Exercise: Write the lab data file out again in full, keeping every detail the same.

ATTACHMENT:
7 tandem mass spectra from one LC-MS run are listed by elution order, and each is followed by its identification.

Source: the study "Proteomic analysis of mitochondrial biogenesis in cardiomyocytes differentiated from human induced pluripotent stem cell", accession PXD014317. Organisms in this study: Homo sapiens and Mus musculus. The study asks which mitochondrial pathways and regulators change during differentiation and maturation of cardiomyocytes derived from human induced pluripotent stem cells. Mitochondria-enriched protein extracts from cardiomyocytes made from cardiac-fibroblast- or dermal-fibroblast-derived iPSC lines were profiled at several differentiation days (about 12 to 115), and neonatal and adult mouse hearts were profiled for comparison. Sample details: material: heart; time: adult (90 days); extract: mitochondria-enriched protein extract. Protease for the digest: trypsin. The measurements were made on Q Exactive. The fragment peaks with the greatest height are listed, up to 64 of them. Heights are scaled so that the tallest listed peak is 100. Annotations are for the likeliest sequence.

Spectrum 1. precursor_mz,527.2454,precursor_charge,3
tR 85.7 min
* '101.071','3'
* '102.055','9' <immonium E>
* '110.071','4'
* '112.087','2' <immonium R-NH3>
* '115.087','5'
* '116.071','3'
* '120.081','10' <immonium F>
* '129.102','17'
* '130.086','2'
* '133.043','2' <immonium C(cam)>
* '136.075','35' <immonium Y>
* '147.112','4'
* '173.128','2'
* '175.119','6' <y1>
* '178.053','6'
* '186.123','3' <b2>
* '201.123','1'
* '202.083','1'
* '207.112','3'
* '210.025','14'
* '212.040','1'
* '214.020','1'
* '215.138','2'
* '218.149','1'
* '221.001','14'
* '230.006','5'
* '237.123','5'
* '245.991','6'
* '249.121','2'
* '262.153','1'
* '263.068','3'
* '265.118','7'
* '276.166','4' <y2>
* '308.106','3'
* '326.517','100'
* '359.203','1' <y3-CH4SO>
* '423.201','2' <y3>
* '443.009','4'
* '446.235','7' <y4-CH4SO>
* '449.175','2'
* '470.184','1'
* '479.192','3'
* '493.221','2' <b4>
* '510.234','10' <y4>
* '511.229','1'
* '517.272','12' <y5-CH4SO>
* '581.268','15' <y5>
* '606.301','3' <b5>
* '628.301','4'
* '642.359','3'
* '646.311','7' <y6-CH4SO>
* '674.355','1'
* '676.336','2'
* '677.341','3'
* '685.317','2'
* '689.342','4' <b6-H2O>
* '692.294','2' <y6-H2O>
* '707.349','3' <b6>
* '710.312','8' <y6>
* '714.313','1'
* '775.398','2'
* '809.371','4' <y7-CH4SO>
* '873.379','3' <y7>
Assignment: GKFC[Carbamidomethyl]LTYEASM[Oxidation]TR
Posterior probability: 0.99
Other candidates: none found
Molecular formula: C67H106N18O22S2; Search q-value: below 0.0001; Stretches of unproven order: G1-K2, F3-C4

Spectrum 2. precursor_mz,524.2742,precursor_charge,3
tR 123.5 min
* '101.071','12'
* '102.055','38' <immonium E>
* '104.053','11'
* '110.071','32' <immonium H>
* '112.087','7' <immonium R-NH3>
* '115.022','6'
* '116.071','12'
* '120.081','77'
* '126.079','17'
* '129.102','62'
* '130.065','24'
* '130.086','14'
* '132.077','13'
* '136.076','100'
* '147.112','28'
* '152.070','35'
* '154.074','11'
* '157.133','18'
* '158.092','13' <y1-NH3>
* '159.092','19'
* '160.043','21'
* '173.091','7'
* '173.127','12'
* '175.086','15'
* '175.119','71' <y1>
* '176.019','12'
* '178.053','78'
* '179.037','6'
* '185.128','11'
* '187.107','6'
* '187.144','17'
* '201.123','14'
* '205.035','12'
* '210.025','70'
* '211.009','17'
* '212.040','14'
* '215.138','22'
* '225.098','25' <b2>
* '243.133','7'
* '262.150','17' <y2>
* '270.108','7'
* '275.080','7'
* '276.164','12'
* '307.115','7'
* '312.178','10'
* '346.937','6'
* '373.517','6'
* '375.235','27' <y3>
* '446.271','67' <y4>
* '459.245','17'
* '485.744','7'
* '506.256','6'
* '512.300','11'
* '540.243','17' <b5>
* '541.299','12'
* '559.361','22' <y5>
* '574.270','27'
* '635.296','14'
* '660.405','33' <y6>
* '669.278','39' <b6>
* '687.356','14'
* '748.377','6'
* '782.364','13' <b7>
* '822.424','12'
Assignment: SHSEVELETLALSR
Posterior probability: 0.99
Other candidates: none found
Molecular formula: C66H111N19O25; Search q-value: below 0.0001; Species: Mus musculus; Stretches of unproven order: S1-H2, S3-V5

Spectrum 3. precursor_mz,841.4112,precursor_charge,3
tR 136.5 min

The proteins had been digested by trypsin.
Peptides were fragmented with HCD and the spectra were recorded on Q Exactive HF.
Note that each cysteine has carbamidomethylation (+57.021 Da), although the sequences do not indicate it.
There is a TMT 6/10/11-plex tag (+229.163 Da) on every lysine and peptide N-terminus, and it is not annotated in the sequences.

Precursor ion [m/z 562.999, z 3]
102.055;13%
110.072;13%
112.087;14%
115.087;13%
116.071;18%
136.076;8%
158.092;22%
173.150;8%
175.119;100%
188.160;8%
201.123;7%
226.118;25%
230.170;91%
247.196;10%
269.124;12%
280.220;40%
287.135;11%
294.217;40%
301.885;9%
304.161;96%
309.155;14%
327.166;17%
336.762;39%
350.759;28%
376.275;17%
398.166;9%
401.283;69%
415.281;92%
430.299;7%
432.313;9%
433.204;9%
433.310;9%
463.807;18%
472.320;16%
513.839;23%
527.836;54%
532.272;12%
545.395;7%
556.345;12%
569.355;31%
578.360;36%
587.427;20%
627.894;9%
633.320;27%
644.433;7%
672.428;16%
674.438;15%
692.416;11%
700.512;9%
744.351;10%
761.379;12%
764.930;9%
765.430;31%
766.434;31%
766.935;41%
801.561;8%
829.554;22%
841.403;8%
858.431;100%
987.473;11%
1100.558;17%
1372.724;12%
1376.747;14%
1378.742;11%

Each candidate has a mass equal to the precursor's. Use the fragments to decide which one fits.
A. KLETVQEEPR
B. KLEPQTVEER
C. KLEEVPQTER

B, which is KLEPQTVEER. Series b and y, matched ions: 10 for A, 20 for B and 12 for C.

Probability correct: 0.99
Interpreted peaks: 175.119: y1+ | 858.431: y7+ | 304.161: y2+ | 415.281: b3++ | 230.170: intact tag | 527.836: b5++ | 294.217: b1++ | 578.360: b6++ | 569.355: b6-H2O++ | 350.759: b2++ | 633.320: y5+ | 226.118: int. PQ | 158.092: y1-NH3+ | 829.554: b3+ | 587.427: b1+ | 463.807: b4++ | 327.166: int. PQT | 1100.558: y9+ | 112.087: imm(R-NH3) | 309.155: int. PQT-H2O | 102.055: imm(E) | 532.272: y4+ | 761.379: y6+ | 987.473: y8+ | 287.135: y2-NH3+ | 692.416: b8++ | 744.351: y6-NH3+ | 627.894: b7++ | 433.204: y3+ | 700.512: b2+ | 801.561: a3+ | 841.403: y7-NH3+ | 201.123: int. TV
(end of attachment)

7 tandem mass spectra from one LC-MS run are listed by elution order, and each is followed by its identification.

Source: the study "Proteomic analysis of mitochondrial biogenesis in cardiomyocytes differentiated from human induced pluripotent stem cell", accession PXD014317. Organisms in this study: Homo sapiens and Mus musculus. The study asks which mitochondrial pathways and regulators change during differentiation and maturation of cardiomyocytes derived from human induced pluripotent stem cells. Mitochondria-enriched protein extracts from cardiomyocytes made from cardiac-fibroblast- or dermal-fibroblast-derived iPSC lines were profiled at several differentiation days (about 12 to 115), and neonatal and adult mouse hearts were profiled for comparison. Sample details: material: heart; time: adult (90 days); extract: mitochondria-enriched protein extract. Protease for the digest: trypsin. The measurements were made on Q Exactive. The fragment peaks with the greatest height are listed, up to 64 of them. Heights are scaled so that the tallest listed peak is 100. Annotations are for the likeliest sequence.

Spectrum 1. precursor_mz,527.2454,precursor_charge,3
tR 85.7 min
* '101.071','3'
* '102.055','9' <immonium E>
* '110.071','4'
* '112.087','2' <immonium R-NH3>
* '115.087','5'
* '116.071','3'
* '120.081','10' <immonium F>
* '129.102','17'
* '130.086','2'
* '133.043','2' <immonium C(cam)>
* '136.075','35' <immonium Y>
* '147.112','4'
* '173.128','2'
* '175.119','6' <y1>
* '178.053','6'
* '186.123','3' <b2>
* '201.123','1'
* '202.083','1'
* '207.112','3'
* '210.025','14'
* '212.040','1'
* '214.020','1'
* '215.138','2'
* '218.149','1'
* '221.001','14'
* '230.006','5'
* '237.123','5'
* '245.991','6'
* '249.121','2'
* '262.153','1'
* '263.068','3'
* '265.118','7'
* '276.166','4' <y2>
* '308.106','3'
* '326.517','100'
* '359.203','1' <y3-CH4SO>
* '423.201','2' <y3>
* '443.009','4'
* '446.235','7' <y4-CH4SO>
* '449.175','2'
* '470.184','1'
* '479.192','3'
* '493.221','2' <b4>
* '510.234','10' <y4>
* '511.229','1'
* '517.272','12' <y5-CH4SO>
* '581.268','15' <y5>
* '606.301','3' <b5>
* '628.301','4'
* '642.359','3'
* '646.311','7' <y6-CH4SO>
* '674.355','1'
* '676.336','2'
* '677.341','3'
* '685.317','2'
* '689.342','4' <b6-H2O>
* '692.294','2' <y6-H2O>
* '707.349','3' <b6>
* '710.312','8' <y6>
* '714.313','1'
* '775.398','2'
* '809.371','4' <y7-CH4SO>
* '873.379','3' <y7>
Assignment: GKFC[Carbamidomethyl]LTYEASM[Oxidation]TR
Posterior probability: 0.99
Other candidates: none found
Molecular formula: C67H106N18O22S2; Search q-value: below 0.0001; Stretches of unproven order: G1-K2, F3-C4

Spectrum 2. precursor_mz,524.2742,precursor_charge,3
tR 123.5 min
* '101.071','12'
* '102.055','38' <immonium E>
* '104.053','11'
* '110.071','32' <immonium H>
* '112.087','7' <immonium R-NH3>
* '115.022','6'
* '116.071','12'
* '120.081','77'
* '126.079','17'
* '129.102','62'
* '130.065','24'
* '130.086','14'
* '132.077','13'
* '136.076','100'
* '147.112','28'
* '152.070','35'
* '154.074','11'
* '157.133','18'
* '158.092','13' <y1-NH3>
* '159.092','19'
* '160.043','21'
* '173.091','7'
* '173.127','12'
* '175.086','15'
* '175.119','71' <y1>
* '176.019','12'
* '178.053','78'
* '179.037','6'
* '185.128','11'
* '187.107','6'
* '187.144','17'
* '201.123','14'
* '205.035','12'
* '210.025','70'
* '211.009','17'
* '212.040','14'
* '215.138','22'
* '225.098','25' <b2>
* '243.133','7'
* '262.150','17' <y2>
* '270.108','7'
* '275.080','7'
* '276.164','12'
* '307.115','7'
* '312.178','10'
* '346.937','6'
* '373.517','6'
* '375.235','27' <y3>
* '446.271','67' <y4>
* '459.245','17'
* '485.744','7'
* '506.256','6'
* '512.300','11'
* '540.243','17' <b5>
* '541.299','12'
* '559.361','22' <y5>
* '574.270','27'
* '635.296','14'
* '660.405','33' <y6>
* '669.278','39' <b6>
* '687.356','14'
* '748.377','6'
* '782.364','13' <b7>
* '822.424','12'
Assignment: SHSEVELETLALSR
Posterior probability: 0.99
Other candidates: none found
Molecular formula: C66H111N19O25; Search q-value: below 0.0001; Species: Mus musculus; Stretches of unproven order: S1-H2, S3-V5

Spectrum 3. precursor_mz,841.4112,precursor_charge,3
tR 136.5 min

The proteins had been digested by trypsin.
Peptides were fragmented with HCD and the spectra were recorded on Q Exactive HF.
Note that each cysteine has carbamidomethylation (+57.021 Da), although the sequences do not indicate it.
There is a TMT 6/10/11-plex tag (+229.163 Da) on every lysine and peptide N-terminus, and it is not annotated in the sequences.

Precursor ion [m/z 562.999, z 3]
102.055;13%
110.072;13%
112.087;14%
115.087;13%
116.071;18%
136.076;8%
158.092;22%
173.150;8%
175.119;100%
188.160;8%
201.123;7%
226.118;25%
230.170;91%
247.196;10%
269.124;12%
280.220;40%
287.135;11%
294.217;40%
301.885;9%
304.161;96%
309.155;14%
327.166;17%
336.762;39%
350.759;28%
376.275;17%
398.166;9%
401.283;69%
415.281;92%
430.299;7%
432.313;9%
433.204;9%
433.310;9%
463.807;18%
472.320;16%
513.839;23%
527.836;54%
532.272;12%
545.395;7%
556.345;12%
569.355;31%
578.360;36%
587.427;20%
627.894;9%
633.320;27%
644.433;7%
672.428;16%
674.438;15%
692.416;11%
700.512;9%
744.351;10%
761.379;12%
764.930;9%
765.430;31%
766.434;31%
766.935;41%
801.561;8%
829.554;22%
841.403;8%
858.431;100%
987.473;11%
1100.558;17%
1372.724;12%
1376.747;14%
1378.742;11%

Each candidate has a mass equal to the precursor's. Use the fragments to decide which one fits.
A. KLETVQEEPR
B. KLEPQTVEER
C. KLEEVPQTER

B, which is KLEPQTVEER. Series b and y, matched ions: 10 for A, 20 for B and 12 for C.

Probability correct: 0.99
Interpreted peaks: 175.119: y1+ | 858.431: y7+ | 304.161: y2+ | 415.281: b3++ | 230.170: intact tag | 527.836: b5++ | 294.217: b1++ | 578.360: b6++ | 569.355: b6-H2O++ | 350.759: b2++ | 633.320: y5+ | 226.118: int. PQ | 158.092: y1-NH3+ | 829.554: b3+ | 587.427: b1+ | 463.807: b4++ | 327.166: int. PQT | 1100.558: y9+ | 112.087: imm(R-NH3) | 309.155: int. PQT-H2O | 102.055: imm(E) | 532.272: y4+ | 761.379: y6+ | 987.473: y8+ | 287.135: y2-NH3+ | 692.416: b8++ | 744.351: y6-NH3+ | 627.894: b7++ | 433.204: y3+ | 700.512: b2+ | 801.561: a3+ | 841.403: y7-NH3+ | 201.123: int. TV